Drivers and Barriers for Open Government Data Adoption: An Isomorphic Neo-Institutional Perspective
- 89 Downloads
By making government data available to all, Open Government Data (OGD) initiatives promote transparency, accountability and value creation. However, these initiatives face several problems affecting their implementation throughout its adoption process. This study focuses on the forces driving or hindering the adoption of OGD in a developing country at its early stages. In depth, through the analysis of qualitative data, which was collected from seven governmental institutions, we highlight that OGD adoption is mainly hindered by the lack of a comprehensive legal framework. On the other hand, the adoption of OGD is mainly driven by the participation of the governmental practitioners on professional networks and by the transmission of success stories from other countries with similar characteristics to the country studied in this research.
KeywordsOpen government data Neo-Institutional theory Isomorphic pressures Adoption Information systems
This research was supported by the Pontificia Universidad Católica del Ecuador through the grant research project O13050. In addition, we acknowledge and thank the Anonymous Reviewers for their valuable recommendations, which contributed to improving the quality of this paper.
- 6.Roa, H.N., Loza-Aguirre, E., Flores, P.: A survey on the problems affecting the development of open government data initiatives. In: Proceedings of the Sixth International Conference on eDemocracy & eGovernment (ICEDEG), Quito, Ecuador (2019)Google Scholar
- 11.Styrin, E., Luna-Reyes, L.F., Harrison, T.M.: Open data ecosystems: an international comparison. Transform. Gov. People, Process Policy 11(1), 132–156 (2017)Google Scholar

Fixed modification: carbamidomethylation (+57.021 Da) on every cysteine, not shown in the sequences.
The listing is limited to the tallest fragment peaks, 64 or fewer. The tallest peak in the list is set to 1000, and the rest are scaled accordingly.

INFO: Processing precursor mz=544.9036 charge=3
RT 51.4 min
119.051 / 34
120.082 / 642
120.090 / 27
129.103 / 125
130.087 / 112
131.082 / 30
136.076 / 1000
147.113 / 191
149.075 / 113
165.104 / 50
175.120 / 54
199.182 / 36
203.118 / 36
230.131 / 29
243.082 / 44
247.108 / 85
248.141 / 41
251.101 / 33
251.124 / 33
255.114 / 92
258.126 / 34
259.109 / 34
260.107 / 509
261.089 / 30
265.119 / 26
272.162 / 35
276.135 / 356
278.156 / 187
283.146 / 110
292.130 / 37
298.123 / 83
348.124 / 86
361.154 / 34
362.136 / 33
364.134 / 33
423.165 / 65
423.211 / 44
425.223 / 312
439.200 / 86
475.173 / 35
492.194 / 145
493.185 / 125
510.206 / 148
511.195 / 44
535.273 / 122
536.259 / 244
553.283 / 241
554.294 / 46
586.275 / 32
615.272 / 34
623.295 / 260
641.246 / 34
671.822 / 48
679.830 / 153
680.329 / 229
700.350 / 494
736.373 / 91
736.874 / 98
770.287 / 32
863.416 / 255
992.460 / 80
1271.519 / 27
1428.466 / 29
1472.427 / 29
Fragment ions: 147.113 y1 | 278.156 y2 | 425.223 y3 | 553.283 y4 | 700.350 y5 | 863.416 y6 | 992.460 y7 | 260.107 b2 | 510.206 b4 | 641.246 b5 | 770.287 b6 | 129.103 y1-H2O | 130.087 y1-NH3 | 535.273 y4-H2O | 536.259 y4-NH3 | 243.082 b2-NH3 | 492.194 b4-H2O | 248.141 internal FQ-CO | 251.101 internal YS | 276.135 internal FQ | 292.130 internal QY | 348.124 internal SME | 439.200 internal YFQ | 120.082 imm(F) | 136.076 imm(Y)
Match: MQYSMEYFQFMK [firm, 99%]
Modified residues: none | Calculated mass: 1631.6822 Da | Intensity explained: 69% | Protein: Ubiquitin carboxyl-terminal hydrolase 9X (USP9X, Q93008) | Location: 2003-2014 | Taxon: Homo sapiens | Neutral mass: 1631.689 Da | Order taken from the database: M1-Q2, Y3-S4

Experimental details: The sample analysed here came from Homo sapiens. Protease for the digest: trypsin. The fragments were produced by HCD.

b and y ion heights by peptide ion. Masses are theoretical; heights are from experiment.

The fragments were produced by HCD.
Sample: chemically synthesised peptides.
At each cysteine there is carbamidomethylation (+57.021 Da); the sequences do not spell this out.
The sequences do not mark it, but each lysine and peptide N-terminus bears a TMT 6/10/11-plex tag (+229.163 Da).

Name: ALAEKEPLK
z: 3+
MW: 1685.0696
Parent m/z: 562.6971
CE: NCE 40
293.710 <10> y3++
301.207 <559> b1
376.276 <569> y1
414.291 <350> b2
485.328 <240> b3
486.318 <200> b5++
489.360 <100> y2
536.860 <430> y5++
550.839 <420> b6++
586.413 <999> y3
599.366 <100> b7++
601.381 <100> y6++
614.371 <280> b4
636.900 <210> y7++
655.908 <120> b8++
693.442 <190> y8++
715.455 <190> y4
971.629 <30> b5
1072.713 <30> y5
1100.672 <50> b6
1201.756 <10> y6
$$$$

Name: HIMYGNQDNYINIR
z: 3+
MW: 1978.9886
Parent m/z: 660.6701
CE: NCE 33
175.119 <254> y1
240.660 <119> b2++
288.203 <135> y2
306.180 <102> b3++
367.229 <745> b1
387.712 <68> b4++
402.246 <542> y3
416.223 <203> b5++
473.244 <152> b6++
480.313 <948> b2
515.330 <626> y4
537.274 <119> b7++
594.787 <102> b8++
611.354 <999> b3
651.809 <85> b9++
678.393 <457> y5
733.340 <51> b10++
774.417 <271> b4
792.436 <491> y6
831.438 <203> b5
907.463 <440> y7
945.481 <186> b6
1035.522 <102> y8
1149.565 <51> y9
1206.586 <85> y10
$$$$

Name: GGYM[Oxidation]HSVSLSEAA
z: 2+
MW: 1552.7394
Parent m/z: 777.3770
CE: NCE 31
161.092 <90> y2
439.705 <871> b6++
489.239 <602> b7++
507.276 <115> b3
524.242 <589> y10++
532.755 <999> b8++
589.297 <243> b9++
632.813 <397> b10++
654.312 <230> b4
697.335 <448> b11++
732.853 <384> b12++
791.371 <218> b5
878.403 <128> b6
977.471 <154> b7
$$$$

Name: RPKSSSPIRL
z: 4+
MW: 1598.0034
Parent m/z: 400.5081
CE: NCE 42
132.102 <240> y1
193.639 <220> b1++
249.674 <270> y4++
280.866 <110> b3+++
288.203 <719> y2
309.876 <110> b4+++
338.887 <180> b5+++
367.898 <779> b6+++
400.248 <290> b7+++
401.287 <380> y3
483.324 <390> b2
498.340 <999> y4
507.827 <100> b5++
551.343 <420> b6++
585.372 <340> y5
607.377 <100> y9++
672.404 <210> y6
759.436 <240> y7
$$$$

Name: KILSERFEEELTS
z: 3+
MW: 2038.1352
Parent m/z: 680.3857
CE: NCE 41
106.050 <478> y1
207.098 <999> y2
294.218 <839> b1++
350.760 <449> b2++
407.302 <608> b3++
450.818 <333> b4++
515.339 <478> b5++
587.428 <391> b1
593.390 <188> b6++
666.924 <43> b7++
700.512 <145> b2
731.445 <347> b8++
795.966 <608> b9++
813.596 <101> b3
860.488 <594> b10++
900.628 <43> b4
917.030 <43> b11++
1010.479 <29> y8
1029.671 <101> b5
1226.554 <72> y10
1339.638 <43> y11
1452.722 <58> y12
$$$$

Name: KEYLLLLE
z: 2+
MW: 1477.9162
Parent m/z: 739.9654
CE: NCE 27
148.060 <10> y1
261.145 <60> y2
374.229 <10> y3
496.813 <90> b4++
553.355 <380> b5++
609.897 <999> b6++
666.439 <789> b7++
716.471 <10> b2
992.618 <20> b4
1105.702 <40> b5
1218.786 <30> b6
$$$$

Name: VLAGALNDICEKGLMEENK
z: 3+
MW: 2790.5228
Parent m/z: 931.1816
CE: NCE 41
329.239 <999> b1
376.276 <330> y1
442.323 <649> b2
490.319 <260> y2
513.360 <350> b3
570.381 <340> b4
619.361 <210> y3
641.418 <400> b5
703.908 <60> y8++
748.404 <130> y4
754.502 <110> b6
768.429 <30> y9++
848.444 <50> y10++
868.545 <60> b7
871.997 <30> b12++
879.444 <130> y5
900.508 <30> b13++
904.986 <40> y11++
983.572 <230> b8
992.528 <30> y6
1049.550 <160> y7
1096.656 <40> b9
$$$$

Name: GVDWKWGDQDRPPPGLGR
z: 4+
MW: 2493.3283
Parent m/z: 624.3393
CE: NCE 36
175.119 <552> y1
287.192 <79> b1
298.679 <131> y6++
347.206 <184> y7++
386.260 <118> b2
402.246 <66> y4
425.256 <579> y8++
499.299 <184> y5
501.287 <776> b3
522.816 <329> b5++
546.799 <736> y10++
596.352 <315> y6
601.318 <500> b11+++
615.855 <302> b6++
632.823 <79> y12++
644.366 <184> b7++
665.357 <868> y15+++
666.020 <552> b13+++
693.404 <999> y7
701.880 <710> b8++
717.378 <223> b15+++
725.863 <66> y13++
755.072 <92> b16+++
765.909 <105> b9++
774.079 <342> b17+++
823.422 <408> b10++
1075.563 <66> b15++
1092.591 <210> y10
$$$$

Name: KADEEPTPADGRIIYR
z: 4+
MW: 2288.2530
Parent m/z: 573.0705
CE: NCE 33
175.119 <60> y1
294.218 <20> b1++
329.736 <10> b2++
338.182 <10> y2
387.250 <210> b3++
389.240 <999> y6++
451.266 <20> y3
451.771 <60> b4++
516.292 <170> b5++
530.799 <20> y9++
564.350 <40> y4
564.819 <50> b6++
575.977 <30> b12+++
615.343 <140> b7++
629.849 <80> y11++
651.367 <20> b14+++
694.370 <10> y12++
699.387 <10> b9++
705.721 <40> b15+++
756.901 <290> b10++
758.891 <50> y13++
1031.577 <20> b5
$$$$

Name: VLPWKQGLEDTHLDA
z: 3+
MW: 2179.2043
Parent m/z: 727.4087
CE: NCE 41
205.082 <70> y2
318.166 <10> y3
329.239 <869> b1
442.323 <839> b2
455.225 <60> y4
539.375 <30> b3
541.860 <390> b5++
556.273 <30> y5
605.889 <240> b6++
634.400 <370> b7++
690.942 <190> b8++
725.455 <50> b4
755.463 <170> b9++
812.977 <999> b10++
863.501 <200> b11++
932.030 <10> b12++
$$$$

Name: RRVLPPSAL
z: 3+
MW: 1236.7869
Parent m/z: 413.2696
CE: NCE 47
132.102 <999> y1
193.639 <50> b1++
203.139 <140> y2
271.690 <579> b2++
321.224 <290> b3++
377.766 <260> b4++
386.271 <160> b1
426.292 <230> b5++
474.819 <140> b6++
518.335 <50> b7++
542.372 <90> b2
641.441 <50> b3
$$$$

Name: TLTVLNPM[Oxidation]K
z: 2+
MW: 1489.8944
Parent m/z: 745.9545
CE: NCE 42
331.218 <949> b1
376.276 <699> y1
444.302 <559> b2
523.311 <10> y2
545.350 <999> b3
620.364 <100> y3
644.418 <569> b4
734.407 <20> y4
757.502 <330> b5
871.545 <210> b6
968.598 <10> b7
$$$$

- 14.Verra, L.G., Karoui, M., Dudezert, A.: Adoption symbolique d’un Réseau Social pour entreprise: Le cas de Bouygues Construction. In: 17ème colloque de l’AIM, Bordeaux, France (2012)Google Scholar
- 16.Rogers, E.M.: Diffusion of Innovations. The Free Press, New York (1983)Google Scholar
- 18.Klonglan, G.E., Coward Jr., E.W.: The concept of symbolic adoption: a suggested interpretation. Rural Sociol. 35(1), 77–83 (1970)Google Scholar
- 19.Kwon, T.H., Zmud, R.W.: Unifying the Fragmented models of information systems implementation. In: Boland, R.J., Hirschheim, R.A. (eds.) Critical Issues in Information Systems Research, pp. 227–251. Wiley, Chichester (1987)Google Scholar
- 32.Scott, W.R.: Institutions and Organizations: Foundations for Organizational Science. Sage Publications, California (1995)Google Scholar
- 34.Fusch, P.I., Ness, L.R.: Are we there yet? data saturation in qualitative research. Qual. Rep. 20(9), 1408–1416 (2015)Google Scholar
- 35.Saldaña, J.: The Coding Manual for Qualitative Researchers. Sage Publications, London (2009)Google Scholar
- 36.Bardin, L.: L’analyse de contenu. Presses Universitaires de France, Paris (2007)Google Scholar